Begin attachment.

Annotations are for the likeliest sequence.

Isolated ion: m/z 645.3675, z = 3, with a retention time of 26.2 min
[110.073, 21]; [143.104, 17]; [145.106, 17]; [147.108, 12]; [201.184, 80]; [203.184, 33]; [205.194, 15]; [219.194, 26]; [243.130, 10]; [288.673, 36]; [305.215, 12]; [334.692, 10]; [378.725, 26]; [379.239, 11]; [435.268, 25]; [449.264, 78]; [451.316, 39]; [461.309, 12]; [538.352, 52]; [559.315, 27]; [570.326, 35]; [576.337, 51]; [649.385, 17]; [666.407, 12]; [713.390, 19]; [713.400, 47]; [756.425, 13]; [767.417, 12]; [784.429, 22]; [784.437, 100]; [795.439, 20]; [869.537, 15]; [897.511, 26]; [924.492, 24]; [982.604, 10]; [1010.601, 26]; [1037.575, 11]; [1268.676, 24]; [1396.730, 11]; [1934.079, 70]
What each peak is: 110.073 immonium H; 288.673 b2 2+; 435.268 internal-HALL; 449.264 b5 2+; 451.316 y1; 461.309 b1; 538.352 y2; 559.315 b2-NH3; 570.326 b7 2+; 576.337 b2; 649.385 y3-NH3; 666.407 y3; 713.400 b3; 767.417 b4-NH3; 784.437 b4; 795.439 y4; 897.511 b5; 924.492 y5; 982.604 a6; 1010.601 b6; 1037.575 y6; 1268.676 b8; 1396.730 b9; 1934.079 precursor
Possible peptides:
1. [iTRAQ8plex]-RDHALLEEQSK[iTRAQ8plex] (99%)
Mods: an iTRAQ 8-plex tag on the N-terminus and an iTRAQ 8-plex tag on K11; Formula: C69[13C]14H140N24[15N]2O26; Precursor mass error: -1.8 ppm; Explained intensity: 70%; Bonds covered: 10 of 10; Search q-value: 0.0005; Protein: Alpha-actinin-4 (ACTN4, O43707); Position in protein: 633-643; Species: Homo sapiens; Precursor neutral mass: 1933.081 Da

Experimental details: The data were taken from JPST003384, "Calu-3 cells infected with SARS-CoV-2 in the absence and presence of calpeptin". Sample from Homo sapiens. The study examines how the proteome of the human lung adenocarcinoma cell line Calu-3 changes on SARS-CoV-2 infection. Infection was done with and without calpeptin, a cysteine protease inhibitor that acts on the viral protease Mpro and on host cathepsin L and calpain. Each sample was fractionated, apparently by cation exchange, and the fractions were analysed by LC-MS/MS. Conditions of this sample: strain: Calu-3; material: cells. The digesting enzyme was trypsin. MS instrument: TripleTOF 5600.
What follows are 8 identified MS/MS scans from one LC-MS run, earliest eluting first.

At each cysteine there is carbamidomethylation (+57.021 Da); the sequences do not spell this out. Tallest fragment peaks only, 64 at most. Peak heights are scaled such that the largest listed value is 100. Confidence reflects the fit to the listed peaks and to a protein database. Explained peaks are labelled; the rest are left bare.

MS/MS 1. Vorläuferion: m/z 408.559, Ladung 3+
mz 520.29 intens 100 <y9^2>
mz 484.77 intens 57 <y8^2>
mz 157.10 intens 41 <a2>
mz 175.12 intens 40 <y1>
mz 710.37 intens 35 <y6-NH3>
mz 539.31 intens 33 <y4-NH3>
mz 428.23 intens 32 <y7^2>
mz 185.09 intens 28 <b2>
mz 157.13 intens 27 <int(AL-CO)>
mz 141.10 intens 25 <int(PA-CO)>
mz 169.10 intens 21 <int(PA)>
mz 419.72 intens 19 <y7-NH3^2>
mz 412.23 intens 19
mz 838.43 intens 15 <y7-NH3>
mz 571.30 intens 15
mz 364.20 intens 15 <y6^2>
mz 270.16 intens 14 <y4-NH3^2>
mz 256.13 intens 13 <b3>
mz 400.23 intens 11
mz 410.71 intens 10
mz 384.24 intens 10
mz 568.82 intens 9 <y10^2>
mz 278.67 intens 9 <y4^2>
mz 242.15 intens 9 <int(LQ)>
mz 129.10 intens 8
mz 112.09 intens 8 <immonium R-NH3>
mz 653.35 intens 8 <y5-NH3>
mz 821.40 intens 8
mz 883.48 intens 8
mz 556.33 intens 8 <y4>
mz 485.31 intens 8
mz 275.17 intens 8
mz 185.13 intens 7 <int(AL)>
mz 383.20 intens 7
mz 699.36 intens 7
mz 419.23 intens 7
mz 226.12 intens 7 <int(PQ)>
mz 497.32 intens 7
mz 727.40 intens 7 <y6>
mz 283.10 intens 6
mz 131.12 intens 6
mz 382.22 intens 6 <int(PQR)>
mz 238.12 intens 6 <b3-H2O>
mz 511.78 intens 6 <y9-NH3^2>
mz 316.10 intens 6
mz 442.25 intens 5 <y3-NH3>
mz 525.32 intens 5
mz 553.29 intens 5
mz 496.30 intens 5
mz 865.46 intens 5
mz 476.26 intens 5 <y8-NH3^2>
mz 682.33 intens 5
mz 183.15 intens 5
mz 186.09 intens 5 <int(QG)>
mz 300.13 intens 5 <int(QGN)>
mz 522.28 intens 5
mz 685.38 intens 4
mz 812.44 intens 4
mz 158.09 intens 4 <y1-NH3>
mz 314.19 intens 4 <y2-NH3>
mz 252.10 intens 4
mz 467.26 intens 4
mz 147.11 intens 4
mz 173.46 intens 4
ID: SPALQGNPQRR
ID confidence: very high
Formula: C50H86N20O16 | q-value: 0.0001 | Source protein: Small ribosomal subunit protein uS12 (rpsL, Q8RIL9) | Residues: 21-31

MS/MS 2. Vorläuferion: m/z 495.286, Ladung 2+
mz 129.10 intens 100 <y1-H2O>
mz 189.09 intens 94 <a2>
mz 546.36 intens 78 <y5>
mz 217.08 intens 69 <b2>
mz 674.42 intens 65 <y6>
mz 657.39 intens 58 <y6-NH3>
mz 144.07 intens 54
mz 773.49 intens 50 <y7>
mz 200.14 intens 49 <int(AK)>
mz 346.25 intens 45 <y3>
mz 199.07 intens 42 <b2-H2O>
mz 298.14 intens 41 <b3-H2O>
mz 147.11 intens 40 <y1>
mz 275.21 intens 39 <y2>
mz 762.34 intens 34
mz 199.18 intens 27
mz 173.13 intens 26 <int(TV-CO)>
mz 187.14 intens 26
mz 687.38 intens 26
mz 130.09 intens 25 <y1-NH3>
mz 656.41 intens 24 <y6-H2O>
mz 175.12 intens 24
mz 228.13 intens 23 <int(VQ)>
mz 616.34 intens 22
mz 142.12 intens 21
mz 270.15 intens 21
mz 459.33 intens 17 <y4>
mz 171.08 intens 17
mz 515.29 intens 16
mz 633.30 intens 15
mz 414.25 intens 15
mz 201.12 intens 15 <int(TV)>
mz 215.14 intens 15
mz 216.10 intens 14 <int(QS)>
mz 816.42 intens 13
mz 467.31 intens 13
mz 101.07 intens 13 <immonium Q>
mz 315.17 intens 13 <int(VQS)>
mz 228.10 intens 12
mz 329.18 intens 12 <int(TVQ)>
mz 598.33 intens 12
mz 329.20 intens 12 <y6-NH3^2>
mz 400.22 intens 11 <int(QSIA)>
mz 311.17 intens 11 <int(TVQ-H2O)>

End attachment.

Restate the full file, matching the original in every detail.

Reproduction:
Annotations are for the likeliest sequence.

Isolated ion: m/z 645.3675, z = 3, with a retention time of 26.2 min
[110.073, 21]; [143.104, 17]; [145.106, 17]; [147.108, 12]; [201.184, 80]; [203.184, 33]; [205.194, 15]; [219.194, 26]; [243.130, 10]; [288.673, 36]; [305.215, 12]; [334.692, 10]; [378.725, 26]; [379.239, 11]; [435.268, 25]; [449.264, 78]; [451.316, 39]; [461.309, 12]; [538.352, 52]; [559.315, 27]; [570.326, 35]; [576.337, 51]; [649.385, 17]; [666.407, 12]; [713.390, 19]; [713.400, 47]; [756.425, 13]; [767.417, 12]; [784.429, 22]; [784.437, 100]; [795.439, 20]; [869.537, 15]; [897.511, 26]; [924.492, 24]; [982.604, 10]; [1010.601, 26]; [1037.575, 11]; [1268.676, 24]; [1396.730, 11]; [1934.079, 70]
What each peak is: 110.073 immonium H; 288.673 b2 2+; 435.268 internal-HALL; 449.264 b5 2+; 451.316 y1; 461.309 b1; 538.352 y2; 559.315 b2-NH3; 570.326 b7 2+; 576.337 b2; 649.385 y3-NH3; 666.407 y3; 713.400 b3; 767.417 b4-NH3; 784.437 b4; 795.439 y4; 897.511 b5; 924.492 y5; 982.604 a6; 1010.601 b6; 1037.575 y6; 1268.676 b8; 1396.730 b9; 1934.079 precursor
Possible peptides:
1. [iTRAQ8plex]-RDHALLEEQSK[iTRAQ8plex] (99%)
Mods: an iTRAQ 8-plex tag on the N-terminus and an iTRAQ 8-plex tag on K11; Formula: C69[13C]14H140N24[15N]2O26; Precursor mass error: -1.8 ppm; Explained intensity: 70%; Bonds covered: 10 of 10; Search q-value: 0.0005; Protein: Alpha-actinin-4 (ACTN4, O43707); Position in protein: 633-643; Species: Homo sapiens; Precursor neutral mass: 1933.081 Da

Experimental details: The data were taken from JPST003384, "Calu-3 cells infected with SARS-CoV-2 in the absence and presence of calpeptin". Sample from Homo sapiens. The study examines how the proteome of the human lung adenocarcinoma cell line Calu-3 changes on SARS-CoV-2 infection. Infection was done with and without calpeptin, a cysteine protease inhibitor that acts on the viral protease Mpro and on host cathepsin L and calpain. Each sample was fractionated, apparently by cation exchange, and the fractions were analysed by LC-MS/MS. Conditions of this sample: strain: Calu-3; material: cells. The digesting enzyme was trypsin. MS instrument: TripleTOF 5600.
What follows are 8 identified MS/MS scans from one LC-MS run, earliest eluting first.

At each cysteine there is carbamidomethylation (+57.021 Da); the sequences do not spell this out. Tallest fragment peaks only, 64 at most. Peak heights are scaled such that the largest listed value is 100. Confidence reflects the fit to the listed peaks and to a protein database. Explained peaks are labelled; the rest are left bare.

MS/MS 1. Vorläuferion: m/z 408.559, Ladung 3+
mz 520.29 intens 100 <y9^2>
mz 484.77 intens 57 <y8^2>
mz 157.10 intens 41 <a2>
mz 175.12 intens 40 <y1>
mz 710.37 intens 35 <y6-NH3>
mz 539.31 intens 33 <y4-NH3>
mz 428.23 intens 32 <y7^2>
mz 185.09 intens 28 <b2>
mz 157.13 intens 27 <int(AL-CO)>
mz 141.10 intens 25 <int(PA-CO)>
mz 169.10 intens 21 <int(PA)>
mz 419.72 intens 19 <y7-NH3^2>
mz 412.23 intens 19
mz 838.43 intens 15 <y7-NH3>
mz 571.30 intens 15
mz 364.20 intens 15 <y6^2>
mz 270.16 intens 14 <y4-NH3^2>
mz 256.13 intens 13 <b3>
mz 400.23 intens 11
mz 410.71 intens 10
mz 384.24 intens 10
mz 568.82 intens 9 <y10^2>
mz 278.67 intens 9 <y4^2>
mz 242.15 intens 9 <int(LQ)>
mz 129.10 intens 8
mz 112.09 intens 8 <immonium R-NH3>
mz 653.35 intens 8 <y5-NH3>
mz 821.40 intens 8
mz 883.48 intens 8
mz 556.33 intens 8 <y4>
mz 485.31 intens 8
mz 275.17 intens 8
mz 185.13 intens 7 <int(AL)>
mz 383.20 intens 7
mz 699.36 intens 7
mz 419.23 intens 7
mz 226.12 intens 7 <int(PQ)>
mz 497.32 intens 7
mz 727.40 intens 7 <y6>
mz 283.10 intens 6
mz 131.12 intens 6
mz 382.22 intens 6 <int(PQR)>
mz 238.12 intens 6 <b3-H2O>
mz 511.78 intens 6 <y9-NH3^2>
mz 316.10 intens 6
mz 442.25 intens 5 <y3-NH3>
mz 525.32 intens 5
mz 553.29 intens 5
mz 496.30 intens 5
mz 865.46 intens 5
mz 476.26 intens 5 <y8-NH3^2>
mz 682.33 intens 5
mz 183.15 intens 5
mz 186.09 intens 5 <int(QG)>
mz 300.13 intens 5 <int(QGN)>
mz 522.28 intens 5
mz 685.38 intens 4
mz 812.44 intens 4
mz 158.09 intens 4 <y1-NH3>
mz 314.19 intens 4 <y2-NH3>
mz 252.10 intens 4
mz 467.26 intens 4
mz 147.11 intens 4
mz 173.46 intens 4
ID: SPALQGNPQRR
ID confidence: very high
Formula: C50H86N20O16 | q-value: 0.0001 | Source protein: Small ribosomal subunit protein uS12 (rpsL, Q8RIL9) | Residues: 21-31

MS/MS 2. Vorläuferion: m/z 495.286, Ladung 2+
mz 129.10 intens 100 <y1-H2O>
mz 189.09 intens 94 <a2>
mz 546.36 intens 78 <y5>
mz 217.08 intens 69 <b2>
mz 674.42 intens 65 <y6>
mz 657.39 intens 58 <y6-NH3>
mz 144.07 intens 54
mz 773.49 intens 50 <y7>
mz 200.14 intens 49 <int(AK)>
mz 346.25 intens 45 <y3>
mz 199.07 intens 42 <b2-H2O>
mz 298.14 intens 41 <b3-H2O>
mz 147.11 intens 40 <y1>
mz 275.21 intens 39 <y2>
mz 762.34 intens 34
mz 199.18 intens 27
mz 173.13 intens 26 <int(TV-CO)>
mz 187.14 intens 26
mz 687.38 intens 26
mz 130.09 intens 25 <y1-NH3>
mz 656.41 intens 24 <y6-H2O>
mz 175.12 intens 24
mz 228.13 intens 23 <int(VQ)>
mz 616.34 intens 22
mz 142.12 intens 21
mz 270.15 intens 21
mz 459.33 intens 17 <y4>
mz 171.08 intens 17
mz 515.29 intens 16
mz 633.30 intens 15
mz 414.25 intens 15
mz 201.12 intens 15 <int(TV)>
mz 215.14 intens 15
mz 216.10 intens 14 <int(QS)>
mz 816.42 intens 13
mz 467.31 intens 13
mz 101.07 intens 13 <immonium Q>
mz 315.17 intens 13 <int(VQS)>
mz 228.10 intens 12
mz 329.18 intens 12 <int(TVQ)>
mz 598.33 intens 12
mz 329.20 intens 12 <y6-NH3^2>
mz 400.22 intens 11 <int(QSIA)>
mz 311.17 intens 11 <int(TVQ-H2O)>